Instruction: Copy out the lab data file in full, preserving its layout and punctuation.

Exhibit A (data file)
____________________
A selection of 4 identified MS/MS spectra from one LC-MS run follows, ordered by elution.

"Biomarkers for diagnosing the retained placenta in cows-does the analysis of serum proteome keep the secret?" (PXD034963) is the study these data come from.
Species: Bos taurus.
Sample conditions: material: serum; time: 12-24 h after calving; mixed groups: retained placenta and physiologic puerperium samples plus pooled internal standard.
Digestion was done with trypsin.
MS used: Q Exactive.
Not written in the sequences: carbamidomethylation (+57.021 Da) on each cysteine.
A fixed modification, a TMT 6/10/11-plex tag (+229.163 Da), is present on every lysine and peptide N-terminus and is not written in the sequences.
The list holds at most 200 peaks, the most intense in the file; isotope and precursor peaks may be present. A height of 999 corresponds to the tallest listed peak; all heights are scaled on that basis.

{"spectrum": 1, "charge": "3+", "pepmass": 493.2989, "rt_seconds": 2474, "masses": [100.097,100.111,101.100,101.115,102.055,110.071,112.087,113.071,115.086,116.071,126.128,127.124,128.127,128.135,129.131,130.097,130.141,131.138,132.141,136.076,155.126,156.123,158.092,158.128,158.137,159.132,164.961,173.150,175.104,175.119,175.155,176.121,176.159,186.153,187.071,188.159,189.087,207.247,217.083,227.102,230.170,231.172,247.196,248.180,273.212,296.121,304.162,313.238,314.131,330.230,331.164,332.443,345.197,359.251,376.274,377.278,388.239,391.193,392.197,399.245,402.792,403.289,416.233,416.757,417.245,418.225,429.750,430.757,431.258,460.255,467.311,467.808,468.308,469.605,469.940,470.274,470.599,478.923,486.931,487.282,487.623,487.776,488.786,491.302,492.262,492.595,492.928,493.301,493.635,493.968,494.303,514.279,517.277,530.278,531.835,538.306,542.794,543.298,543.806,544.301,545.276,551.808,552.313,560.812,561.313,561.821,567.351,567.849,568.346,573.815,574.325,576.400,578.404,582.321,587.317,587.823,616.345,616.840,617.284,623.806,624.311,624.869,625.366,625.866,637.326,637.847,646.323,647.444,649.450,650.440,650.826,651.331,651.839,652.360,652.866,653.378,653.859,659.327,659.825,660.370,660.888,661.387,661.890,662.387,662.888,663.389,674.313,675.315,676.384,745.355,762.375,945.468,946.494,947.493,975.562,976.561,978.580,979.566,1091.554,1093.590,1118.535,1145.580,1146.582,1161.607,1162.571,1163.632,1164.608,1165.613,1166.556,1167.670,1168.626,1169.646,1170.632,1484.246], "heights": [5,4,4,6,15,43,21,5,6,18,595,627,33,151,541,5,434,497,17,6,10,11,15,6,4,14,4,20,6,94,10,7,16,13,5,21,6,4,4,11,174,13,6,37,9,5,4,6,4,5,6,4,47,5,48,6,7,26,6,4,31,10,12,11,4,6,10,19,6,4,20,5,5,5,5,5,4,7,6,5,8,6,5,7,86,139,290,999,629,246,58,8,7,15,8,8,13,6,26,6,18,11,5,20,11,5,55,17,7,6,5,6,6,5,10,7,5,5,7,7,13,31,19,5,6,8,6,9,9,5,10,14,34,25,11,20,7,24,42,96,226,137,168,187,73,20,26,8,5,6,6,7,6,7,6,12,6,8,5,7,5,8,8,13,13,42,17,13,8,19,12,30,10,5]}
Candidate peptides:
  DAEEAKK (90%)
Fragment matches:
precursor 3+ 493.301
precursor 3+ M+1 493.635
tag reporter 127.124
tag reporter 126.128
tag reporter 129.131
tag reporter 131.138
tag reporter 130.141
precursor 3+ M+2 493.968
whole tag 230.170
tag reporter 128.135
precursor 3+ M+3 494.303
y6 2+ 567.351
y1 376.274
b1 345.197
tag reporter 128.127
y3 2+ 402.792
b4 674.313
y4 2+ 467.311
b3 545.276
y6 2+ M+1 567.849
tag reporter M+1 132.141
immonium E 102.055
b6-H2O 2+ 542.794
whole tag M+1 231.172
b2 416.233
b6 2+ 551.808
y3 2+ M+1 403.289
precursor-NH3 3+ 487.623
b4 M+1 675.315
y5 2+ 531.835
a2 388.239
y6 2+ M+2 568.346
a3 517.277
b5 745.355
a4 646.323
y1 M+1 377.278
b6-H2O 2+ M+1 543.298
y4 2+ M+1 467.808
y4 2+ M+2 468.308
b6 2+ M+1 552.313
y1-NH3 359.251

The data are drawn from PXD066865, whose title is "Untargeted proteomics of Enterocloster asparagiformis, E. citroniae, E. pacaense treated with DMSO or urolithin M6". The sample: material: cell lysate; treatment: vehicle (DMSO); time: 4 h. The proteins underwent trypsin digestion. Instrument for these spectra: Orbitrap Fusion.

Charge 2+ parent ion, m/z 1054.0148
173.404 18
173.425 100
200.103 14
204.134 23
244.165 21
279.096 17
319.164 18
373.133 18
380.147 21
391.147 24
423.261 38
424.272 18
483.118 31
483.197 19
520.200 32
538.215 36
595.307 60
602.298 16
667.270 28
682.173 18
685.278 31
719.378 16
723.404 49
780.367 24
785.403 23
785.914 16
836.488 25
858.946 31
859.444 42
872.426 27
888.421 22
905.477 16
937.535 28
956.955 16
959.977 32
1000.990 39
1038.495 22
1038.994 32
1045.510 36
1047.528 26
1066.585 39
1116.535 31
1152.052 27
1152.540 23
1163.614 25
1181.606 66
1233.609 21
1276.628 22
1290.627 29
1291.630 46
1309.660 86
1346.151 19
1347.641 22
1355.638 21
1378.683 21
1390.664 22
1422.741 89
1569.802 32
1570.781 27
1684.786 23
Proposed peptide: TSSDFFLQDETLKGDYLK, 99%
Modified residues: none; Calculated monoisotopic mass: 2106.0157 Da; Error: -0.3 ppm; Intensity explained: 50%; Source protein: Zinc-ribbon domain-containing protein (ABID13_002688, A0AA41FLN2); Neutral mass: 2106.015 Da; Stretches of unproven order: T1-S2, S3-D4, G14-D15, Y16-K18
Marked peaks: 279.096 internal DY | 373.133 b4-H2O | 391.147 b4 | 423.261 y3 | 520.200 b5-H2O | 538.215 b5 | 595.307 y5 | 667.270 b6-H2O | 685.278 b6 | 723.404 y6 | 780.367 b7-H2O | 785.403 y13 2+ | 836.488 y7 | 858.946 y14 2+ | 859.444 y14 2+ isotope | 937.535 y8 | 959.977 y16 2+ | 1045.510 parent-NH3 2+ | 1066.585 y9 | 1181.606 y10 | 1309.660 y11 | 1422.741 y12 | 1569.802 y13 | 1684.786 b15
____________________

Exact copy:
A selection of 4 identified MS/MS spectra from one LC-MS run follows, ordered by elution.

"Biomarkers for diagnosing the retained placenta in cows-does the analysis of serum proteome keep the secret?" (PXD034963) is the study these data come from.
Species: Bos taurus.
Sample conditions: material: serum; time: 12-24 h after calving; mixed groups: retained placenta and physiologic puerperium samples plus pooled internal standard.
Digestion was done with trypsin.
MS used: Q Exactive.
Not written in the sequences: carbamidomethylation (+57.021 Da) on each cysteine.
A fixed modification, a TMT 6/10/11-plex tag (+229.163 Da), is present on every lysine and peptide N-terminus and is not written in the sequences.
The list holds at most 200 peaks, the most intense in the file; isotope and precursor peaks may be present. A height of 999 corresponds to the tallest listed peak; all heights are scaled on that basis.

{"spectrum": 1, "charge": "3+", "pepmass": 493.2989, "rt_seconds": 2474, "masses": [100.097,100.111,101.100,101.115,102.055,110.071,112.087,113.071,115.086,116.071,126.128,127.124,128.127,128.135,129.131,130.097,130.141,131.138,132.141,136.076,155.126,156.123,158.092,158.128,158.137,159.132,164.961,173.150,175.104,175.119,175.155,176.121,176.159,186.153,187.071,188.159,189.087,207.247,217.083,227.102,230.170,231.172,247.196,248.180,273.212,296.121,304.162,313.238,314.131,330.230,331.164,332.443,345.197,359.251,376.274,377.278,388.239,391.193,392.197,399.245,402.792,403.289,416.233,416.757,417.245,418.225,429.750,430.757,431.258,460.255,467.311,467.808,468.308,469.605,469.940,470.274,470.599,478.923,486.931,487.282,487.623,487.776,488.786,491.302,492.262,492.595,492.928,493.301,493.635,493.968,494.303,514.279,517.277,530.278,531.835,538.306,542.794,543.298,543.806,544.301,545.276,551.808,552.313,560.812,561.313,561.821,567.351,567.849,568.346,573.815,574.325,576.400,578.404,582.321,587.317,587.823,616.345,616.840,617.284,623.806,624.311,624.869,625.366,625.866,637.326,637.847,646.323,647.444,649.450,650.440,650.826,651.331,651.839,652.360,652.866,653.378,653.859,659.327,659.825,660.370,660.888,661.387,661.890,662.387,662.888,663.389,674.313,675.315,676.384,745.355,762.375,945.468,946.494,947.493,975.562,976.561,978.580,979.566,1091.554,1093.590,1118.535,1145.580,1146.582,1161.607,1162.571,1163.632,1164.608,1165.613,1166.556,1167.670,1168.626,1169.646,1170.632,1484.246], "heights": [5,4,4,6,15,43,21,5,6,18,595,627,33,151,541,5,434,497,17,6,10,11,15,6,4,14,4,20,6,94,10,7,16,13,5,21,6,4,4,11,174,13,6,37,9,5,4,6,4,5,6,4,47,5,48,6,7,26,6,4,31,10,12,11,4,6,10,19,6,4,20,5,5,5,5,5,4,7,6,5,8,6,5,7,86,139,290,999,629,246,58,8,7,15,8,8,13,6,26,6,18,11,5,20,11,5,55,17,7,6,5,6,6,5,10,7,5,5,7,7,13,31,19,5,6,8,6,9,9,5,10,14,34,25,11,20,7,24,42,96,226,137,168,187,73,20,26,8,5,6,6,7,6,7,6,12,6,8,5,7,5,8,8,13,13,42,17,13,8,19,12,30,10,5]}
Candidate peptides:
  DAEEAKK (90%)
Fragment matches:
precursor 3+ 493.301
precursor 3+ M+1 493.635
tag reporter 127.124
tag reporter 126.128
tag reporter 129.131
tag reporter 131.138
tag reporter 130.141
precursor 3+ M+2 493.968
whole tag 230.170
tag reporter 128.135
precursor 3+ M+3 494.303
y6 2+ 567.351
y1 376.274
b1 345.197
tag reporter 128.127
y3 2+ 402.792
b4 674.313
y4 2+ 467.311
b3 545.276
y6 2+ M+1 567.849
tag reporter M+1 132.141
immonium E 102.055
b6-H2O 2+ 542.794
whole tag M+1 231.172
b2 416.233
b6 2+ 551.808
y3 2+ M+1 403.289
precursor-NH3 3+ 487.623
b4 M+1 675.315
y5 2+ 531.835
a2 388.239
y6 2+ M+2 568.346
a3 517.277
b5 745.355
a4 646.323
y1 M+1 377.278
b6-H2O 2+ M+1 543.298
y4 2+ M+1 467.808
y4 2+ M+2 468.308
b6 2+ M+1 552.313
y1-NH3 359.251

The data are drawn from PXD066865, whose title is "Untargeted proteomics of Enterocloster asparagiformis, E. citroniae, E. pacaense treated with DMSO or urolithin M6". The sample: material: cell lysate; treatment: vehicle (DMSO); time: 4 h. The proteins underwent trypsin digestion. Instrument for these spectra: Orbitrap Fusion.

Charge 2+ parent ion, m/z 1054.0148
173.404 18
173.425 100
200.103 14
204.134 23
244.165 21
279.096 17
319.164 18
373.133 18
380.147 21
391.147 24
423.261 38
424.272 18
483.118 31
483.197 19
520.200 32
538.215 36
595.307 60
602.298 16
667.270 28
682.173 18
685.278 31
719.378 16
723.404 49
780.367 24
785.403 23
785.914 16
836.488 25
858.946 31
859.444 42
872.426 27
888.421 22
905.477 16
937.535 28
956.955 16
959.977 32
1000.990 39
1038.495 22
1038.994 32
1045.510 36
1047.528 26
1066.585 39
1116.535 31
1152.052 27
1152.540 23
1163.614 25
1181.606 66
1233.609 21
1276.628 22
1290.627 29
1291.630 46
1309.660 86
1346.151 19
1347.641 22
1355.638 21
1378.683 21
1390.664 22
1422.741 89
1569.802 32
1570.781 27
1684.786 23
Proposed peptide: TSSDFFLQDETLKGDYLK, 99%
Modified residues: none; Calculated monoisotopic mass: 2106.0157 Da; Error: -0.3 ppm; Intensity explained: 50%; Source protein: Zinc-ribbon domain-containing protein (ABID13_002688, A0AA41FLN2); Neutral mass: 2106.015 Da; Stretches of unproven order: T1-S2, S3-D4, G14-D15, Y16-K18
Marked peaks: 279.096 internal DY | 373.133 b4-H2O | 391.147 b4 | 423.261 y3 | 520.200 b5-H2O | 538.215 b5 | 595.307 y5 | 667.270 b6-H2O | 685.278 b6 | 723.404 y6 | 780.367 b7-H2O | 785.403 y13 2+ | 836.488 y7 | 858.946 y14 2+ | 859.444 y14 2+ isotope | 937.535 y8 | 959.977 y16 2+ | 1045.510 parent-NH3 2+ | 1066.585 y9 | 1181.606 y10 | 1309.660 y11 | 1422.741 y12 | 1569.802 y13 | 1684.786 b15